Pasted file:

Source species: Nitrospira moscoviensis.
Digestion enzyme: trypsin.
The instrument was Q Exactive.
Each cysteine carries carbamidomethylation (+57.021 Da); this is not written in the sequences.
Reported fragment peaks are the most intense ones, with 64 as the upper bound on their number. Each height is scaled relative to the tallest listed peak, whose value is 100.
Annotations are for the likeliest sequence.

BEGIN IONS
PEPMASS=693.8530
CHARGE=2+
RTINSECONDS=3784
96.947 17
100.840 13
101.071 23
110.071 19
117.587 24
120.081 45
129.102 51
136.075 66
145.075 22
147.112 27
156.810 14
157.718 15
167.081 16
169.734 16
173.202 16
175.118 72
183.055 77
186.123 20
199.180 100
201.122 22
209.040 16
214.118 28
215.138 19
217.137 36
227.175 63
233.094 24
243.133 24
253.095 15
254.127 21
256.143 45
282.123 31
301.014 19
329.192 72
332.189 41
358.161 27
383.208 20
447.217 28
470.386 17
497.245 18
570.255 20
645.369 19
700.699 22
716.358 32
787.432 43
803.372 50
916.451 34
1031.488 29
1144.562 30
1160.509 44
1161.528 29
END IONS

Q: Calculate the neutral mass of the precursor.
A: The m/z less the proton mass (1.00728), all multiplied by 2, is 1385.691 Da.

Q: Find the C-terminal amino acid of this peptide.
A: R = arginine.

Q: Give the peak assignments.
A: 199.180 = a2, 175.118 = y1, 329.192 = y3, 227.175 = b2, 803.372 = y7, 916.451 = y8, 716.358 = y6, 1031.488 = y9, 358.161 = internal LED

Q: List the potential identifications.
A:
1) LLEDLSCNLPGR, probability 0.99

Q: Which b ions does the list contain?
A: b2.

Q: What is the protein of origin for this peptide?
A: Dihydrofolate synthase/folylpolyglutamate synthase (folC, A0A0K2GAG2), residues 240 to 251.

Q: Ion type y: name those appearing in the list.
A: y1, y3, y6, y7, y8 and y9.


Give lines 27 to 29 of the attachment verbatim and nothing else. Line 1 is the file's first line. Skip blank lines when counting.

183.055 77
186.123 20
199.180 100